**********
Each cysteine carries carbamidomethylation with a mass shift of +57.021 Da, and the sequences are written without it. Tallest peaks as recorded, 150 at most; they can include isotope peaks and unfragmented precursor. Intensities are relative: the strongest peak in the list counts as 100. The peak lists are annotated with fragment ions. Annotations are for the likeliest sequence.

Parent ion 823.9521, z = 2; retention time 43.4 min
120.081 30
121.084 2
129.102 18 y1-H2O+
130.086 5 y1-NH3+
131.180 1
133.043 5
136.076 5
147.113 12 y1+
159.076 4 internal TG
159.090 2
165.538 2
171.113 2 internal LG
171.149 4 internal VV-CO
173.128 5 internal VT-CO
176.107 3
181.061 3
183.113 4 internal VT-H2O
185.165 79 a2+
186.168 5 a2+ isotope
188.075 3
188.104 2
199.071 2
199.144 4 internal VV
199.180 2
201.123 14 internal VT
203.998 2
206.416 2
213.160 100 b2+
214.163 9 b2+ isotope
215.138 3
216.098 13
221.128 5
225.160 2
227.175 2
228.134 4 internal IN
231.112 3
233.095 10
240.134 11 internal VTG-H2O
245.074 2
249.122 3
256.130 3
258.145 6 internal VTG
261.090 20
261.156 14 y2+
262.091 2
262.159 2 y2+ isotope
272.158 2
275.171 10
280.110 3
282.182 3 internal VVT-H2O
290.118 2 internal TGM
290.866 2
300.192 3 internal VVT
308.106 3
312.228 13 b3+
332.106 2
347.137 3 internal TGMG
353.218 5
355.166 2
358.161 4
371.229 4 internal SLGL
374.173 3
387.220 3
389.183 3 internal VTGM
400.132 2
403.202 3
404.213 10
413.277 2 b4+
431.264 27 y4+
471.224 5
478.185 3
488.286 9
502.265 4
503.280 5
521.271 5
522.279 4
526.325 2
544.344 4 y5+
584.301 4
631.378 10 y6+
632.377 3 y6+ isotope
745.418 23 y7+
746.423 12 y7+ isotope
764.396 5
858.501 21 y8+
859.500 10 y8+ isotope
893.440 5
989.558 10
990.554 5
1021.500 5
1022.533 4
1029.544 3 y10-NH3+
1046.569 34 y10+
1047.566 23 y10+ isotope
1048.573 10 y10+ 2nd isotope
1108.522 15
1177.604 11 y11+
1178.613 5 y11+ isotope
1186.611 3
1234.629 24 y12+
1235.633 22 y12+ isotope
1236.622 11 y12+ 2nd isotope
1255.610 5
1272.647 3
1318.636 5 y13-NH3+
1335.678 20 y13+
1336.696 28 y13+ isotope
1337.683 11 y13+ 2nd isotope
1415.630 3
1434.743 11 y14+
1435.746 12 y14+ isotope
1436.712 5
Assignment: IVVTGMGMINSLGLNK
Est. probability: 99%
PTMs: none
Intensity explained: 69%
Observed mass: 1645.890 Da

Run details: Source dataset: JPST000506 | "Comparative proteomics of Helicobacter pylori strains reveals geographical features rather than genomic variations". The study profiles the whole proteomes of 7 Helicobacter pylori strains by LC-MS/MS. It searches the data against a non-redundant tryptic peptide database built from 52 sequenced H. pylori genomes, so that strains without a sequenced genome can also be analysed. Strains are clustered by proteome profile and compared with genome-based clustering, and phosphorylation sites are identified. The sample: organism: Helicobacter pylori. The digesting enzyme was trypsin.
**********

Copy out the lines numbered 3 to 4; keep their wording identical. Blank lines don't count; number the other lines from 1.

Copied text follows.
120.081 30
121.084 2